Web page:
- Russia Flexes Its Muscle in the Middle East
Moscow looks for stronger ties with traditional allies of the U.S.
- Privacy Problems Mount for Tech Giants
Tighter privacy rules have had some benefits for the biggest companies. That may not last.
- Why Oil Prices May Hinge on U.S.-Iran Showdown
Electric vehicles, renewables and climate change could impact the oil market down the road, but won?t have much of an impact in 2019.
- Brexit's Looming Impact
Uncertainty has a high price.
- Investors' Best Option: Keep Faith in U.S. Stocks
European and emerging markets are too dependent on the choices of a handful of Chinese officials.
- How to Fix the World
Readers offer their solutions for the polarization of politics, income inequality, privacy and more
- For Industrial Robots, Hacking Risks Are On the Rise
5G promises to make factories a lot smarter. And that means they?ll be a lot more vulnerable.
- IMF Lowers 2019 Global Growth Forecast
The global economy is starting the year on weaker footing, particularly by poor performance out of Europe, according to new quarterly forecasts from the IMF.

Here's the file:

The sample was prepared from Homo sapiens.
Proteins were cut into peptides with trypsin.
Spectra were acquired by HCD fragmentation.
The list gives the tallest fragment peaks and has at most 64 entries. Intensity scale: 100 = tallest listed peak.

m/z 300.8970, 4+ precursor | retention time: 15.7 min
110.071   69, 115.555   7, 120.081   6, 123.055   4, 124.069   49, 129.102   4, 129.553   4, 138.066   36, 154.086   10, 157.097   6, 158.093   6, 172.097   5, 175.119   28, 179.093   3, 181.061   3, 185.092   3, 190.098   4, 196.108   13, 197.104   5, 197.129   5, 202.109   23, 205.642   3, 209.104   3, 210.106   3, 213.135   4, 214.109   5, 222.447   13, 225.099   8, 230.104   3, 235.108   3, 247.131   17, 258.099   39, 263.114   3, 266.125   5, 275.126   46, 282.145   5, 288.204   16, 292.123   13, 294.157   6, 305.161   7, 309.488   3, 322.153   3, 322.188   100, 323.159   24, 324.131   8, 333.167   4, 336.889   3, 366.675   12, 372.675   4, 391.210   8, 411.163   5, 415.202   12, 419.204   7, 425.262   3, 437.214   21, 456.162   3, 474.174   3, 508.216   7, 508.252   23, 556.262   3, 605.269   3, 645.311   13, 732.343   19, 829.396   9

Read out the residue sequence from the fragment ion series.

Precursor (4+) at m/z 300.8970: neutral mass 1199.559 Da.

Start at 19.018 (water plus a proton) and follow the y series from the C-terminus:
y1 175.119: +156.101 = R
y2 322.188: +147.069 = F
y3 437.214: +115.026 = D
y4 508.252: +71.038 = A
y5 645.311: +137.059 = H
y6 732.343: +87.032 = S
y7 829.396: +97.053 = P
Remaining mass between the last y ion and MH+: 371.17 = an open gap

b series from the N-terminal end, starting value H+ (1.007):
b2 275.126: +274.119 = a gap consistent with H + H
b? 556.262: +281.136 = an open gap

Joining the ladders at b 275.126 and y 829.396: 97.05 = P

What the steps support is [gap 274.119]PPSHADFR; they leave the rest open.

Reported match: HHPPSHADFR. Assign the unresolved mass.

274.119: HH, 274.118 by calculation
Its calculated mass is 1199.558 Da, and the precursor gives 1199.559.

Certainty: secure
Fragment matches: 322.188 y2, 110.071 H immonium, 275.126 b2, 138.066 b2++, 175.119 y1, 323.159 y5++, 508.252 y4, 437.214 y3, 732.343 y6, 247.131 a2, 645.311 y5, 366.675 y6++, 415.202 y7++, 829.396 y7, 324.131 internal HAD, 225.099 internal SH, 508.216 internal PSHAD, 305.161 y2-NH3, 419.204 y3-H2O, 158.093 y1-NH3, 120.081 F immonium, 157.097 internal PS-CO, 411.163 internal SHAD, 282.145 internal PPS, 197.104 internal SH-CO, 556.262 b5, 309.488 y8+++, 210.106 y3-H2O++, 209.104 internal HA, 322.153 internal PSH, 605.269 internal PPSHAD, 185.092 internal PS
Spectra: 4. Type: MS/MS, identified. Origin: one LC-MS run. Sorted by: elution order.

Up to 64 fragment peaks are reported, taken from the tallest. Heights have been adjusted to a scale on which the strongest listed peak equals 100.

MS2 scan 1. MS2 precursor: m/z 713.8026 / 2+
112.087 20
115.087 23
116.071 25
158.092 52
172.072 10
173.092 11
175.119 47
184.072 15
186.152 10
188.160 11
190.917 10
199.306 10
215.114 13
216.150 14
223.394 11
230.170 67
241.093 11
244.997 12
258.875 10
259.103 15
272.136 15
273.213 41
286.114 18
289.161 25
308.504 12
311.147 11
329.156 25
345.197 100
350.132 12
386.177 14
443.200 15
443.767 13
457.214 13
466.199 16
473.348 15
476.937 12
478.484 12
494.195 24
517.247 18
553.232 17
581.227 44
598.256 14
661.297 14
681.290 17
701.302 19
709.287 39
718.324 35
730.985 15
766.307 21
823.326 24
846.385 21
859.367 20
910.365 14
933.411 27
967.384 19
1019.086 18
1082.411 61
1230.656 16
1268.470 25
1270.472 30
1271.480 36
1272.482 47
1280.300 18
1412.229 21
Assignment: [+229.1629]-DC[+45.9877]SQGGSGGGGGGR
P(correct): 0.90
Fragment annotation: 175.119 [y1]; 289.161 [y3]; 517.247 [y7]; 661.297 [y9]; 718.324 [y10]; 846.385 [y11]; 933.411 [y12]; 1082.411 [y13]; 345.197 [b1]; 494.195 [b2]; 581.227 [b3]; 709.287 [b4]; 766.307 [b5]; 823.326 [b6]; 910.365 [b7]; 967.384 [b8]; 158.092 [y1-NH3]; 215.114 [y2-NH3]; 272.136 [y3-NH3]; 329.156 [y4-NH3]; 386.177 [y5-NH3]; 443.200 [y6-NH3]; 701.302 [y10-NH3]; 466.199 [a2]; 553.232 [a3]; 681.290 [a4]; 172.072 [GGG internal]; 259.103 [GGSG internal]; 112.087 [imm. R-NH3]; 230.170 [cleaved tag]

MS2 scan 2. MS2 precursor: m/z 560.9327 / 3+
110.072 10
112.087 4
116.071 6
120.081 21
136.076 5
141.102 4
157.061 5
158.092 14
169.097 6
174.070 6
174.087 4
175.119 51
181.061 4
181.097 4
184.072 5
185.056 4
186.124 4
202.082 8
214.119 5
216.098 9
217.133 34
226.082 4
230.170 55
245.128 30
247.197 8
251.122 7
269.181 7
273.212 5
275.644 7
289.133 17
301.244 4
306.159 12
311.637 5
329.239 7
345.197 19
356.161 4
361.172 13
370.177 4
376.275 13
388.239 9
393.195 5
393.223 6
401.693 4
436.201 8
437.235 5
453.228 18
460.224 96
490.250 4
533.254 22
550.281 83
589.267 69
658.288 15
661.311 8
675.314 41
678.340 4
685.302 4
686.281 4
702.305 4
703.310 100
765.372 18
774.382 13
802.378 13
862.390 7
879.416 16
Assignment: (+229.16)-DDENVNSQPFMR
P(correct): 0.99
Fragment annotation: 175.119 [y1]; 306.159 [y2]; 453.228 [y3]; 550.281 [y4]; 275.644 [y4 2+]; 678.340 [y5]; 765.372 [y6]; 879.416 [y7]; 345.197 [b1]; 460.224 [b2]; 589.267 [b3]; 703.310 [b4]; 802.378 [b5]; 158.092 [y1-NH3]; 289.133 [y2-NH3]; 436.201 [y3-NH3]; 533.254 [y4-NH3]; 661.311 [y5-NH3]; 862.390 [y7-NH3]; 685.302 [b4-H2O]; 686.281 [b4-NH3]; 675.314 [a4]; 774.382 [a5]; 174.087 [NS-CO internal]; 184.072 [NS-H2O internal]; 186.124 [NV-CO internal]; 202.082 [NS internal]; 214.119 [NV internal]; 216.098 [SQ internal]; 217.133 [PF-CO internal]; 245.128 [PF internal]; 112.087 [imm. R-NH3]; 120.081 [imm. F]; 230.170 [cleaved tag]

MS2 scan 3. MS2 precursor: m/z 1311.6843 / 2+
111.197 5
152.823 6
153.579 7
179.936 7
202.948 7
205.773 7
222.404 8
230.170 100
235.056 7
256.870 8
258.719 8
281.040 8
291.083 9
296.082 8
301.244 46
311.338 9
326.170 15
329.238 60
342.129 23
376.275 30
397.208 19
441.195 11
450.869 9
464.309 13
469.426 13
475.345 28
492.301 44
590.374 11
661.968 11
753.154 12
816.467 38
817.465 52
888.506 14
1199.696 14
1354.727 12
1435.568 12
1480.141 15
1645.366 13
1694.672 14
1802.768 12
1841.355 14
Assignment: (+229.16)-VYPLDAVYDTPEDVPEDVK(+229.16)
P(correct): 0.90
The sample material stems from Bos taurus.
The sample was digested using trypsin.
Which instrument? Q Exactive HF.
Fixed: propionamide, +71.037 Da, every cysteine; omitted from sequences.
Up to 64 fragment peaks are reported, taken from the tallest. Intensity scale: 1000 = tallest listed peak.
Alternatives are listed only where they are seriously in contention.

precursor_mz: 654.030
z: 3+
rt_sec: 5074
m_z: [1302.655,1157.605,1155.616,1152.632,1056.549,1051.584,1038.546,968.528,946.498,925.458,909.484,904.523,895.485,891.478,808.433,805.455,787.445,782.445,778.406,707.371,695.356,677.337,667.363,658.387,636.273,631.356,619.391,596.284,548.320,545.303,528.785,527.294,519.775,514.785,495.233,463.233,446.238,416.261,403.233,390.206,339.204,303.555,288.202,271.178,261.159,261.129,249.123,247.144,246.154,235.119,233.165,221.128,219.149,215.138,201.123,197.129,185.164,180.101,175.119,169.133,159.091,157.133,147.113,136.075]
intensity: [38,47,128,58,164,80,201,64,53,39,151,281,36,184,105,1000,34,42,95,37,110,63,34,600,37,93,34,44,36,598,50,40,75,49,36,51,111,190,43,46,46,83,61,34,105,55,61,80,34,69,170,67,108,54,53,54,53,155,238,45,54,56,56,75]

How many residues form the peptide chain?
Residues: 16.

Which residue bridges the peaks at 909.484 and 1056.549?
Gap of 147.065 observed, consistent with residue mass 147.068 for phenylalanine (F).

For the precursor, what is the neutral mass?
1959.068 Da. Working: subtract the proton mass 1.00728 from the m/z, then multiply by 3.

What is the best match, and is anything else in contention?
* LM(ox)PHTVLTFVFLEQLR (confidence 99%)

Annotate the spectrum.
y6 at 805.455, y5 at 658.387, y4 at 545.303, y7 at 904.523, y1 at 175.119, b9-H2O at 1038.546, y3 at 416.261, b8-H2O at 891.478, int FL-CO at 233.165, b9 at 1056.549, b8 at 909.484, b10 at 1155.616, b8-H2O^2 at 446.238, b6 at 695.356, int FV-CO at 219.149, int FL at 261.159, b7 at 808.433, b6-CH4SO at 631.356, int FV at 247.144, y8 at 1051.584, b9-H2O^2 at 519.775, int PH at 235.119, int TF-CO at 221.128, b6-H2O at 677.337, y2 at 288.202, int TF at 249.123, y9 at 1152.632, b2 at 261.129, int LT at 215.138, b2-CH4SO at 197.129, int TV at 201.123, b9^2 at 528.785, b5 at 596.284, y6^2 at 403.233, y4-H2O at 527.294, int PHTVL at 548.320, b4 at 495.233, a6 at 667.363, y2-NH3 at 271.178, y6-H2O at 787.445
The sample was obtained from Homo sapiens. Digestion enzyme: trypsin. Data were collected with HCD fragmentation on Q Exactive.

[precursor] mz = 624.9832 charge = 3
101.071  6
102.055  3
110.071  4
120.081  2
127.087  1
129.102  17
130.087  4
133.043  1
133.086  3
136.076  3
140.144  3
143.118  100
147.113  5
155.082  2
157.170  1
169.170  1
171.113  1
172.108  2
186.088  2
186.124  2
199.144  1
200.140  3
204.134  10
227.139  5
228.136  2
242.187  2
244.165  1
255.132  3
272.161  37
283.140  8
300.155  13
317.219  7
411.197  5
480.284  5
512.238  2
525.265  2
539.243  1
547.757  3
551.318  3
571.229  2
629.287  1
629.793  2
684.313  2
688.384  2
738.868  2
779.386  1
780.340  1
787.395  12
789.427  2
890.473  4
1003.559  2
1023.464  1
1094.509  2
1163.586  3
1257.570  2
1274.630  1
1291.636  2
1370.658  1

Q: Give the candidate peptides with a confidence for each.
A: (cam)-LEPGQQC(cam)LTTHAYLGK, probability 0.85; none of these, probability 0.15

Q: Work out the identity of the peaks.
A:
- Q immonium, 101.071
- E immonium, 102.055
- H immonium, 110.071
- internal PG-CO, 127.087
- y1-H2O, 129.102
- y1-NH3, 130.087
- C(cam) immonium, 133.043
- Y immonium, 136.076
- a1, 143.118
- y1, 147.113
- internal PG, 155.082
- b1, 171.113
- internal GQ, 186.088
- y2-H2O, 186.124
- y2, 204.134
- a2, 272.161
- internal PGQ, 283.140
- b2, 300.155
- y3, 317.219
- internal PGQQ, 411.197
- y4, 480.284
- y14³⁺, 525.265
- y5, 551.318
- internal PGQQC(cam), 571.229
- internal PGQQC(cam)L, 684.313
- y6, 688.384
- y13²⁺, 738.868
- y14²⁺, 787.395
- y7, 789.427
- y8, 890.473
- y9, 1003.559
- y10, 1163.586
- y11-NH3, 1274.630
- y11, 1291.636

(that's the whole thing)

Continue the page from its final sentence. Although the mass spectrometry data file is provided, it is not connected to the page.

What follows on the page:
- Trump, Key European Leaders Skip Davos Amid Turmoil at Home
President Trump?s decision to stay in Washington to deal with the partial government shutdown has changed the script for this week?s annual meeting of the World Economic Forum in Davos.
- Under U.S. Pressure, Germany Bans Iranian Airline
Germany?s government banned an Iranian airline from operating in the country following U.S. allegations that its aircraft transported weapons and fighters to war-torn Syria. U.S. officials say the move against Mahan Air is the result of longstanding pressure from the Trump administration.